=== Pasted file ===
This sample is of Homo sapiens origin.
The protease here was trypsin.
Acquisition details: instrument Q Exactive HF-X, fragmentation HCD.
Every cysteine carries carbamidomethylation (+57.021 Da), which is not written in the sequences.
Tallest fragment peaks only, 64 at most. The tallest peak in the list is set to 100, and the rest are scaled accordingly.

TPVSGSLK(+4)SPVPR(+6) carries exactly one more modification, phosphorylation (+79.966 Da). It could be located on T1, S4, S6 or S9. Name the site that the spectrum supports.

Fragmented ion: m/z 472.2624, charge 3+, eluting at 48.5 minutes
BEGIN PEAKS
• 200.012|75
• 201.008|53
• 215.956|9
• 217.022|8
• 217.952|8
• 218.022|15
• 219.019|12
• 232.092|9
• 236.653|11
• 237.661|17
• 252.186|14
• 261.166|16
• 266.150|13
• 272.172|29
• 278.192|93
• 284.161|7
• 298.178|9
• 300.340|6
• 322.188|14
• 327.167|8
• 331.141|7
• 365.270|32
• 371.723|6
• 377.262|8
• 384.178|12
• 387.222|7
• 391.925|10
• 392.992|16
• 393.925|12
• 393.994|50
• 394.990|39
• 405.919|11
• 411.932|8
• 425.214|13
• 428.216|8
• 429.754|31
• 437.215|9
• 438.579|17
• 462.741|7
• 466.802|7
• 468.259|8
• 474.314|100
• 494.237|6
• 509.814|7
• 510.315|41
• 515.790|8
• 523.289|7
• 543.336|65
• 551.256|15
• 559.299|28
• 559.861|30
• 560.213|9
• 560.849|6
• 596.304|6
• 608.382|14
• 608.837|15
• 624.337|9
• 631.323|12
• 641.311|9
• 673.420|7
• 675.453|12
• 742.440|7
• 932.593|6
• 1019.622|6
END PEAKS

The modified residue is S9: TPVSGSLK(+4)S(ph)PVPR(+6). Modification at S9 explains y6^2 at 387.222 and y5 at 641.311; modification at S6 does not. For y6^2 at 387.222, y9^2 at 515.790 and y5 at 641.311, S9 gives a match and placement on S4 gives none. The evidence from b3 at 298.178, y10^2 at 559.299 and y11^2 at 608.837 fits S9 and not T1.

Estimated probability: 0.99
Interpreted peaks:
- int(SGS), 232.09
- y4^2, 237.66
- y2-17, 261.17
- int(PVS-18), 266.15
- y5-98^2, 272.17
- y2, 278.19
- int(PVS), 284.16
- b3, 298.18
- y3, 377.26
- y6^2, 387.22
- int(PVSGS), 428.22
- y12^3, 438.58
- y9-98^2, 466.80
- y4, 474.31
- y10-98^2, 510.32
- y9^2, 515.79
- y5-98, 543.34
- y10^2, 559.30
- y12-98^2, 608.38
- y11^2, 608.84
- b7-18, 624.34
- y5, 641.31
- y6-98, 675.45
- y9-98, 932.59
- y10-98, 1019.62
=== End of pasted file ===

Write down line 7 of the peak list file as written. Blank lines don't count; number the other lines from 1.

Fragmented ion: m/z 472.2624, charge 3+, eluting at 48.5 minutes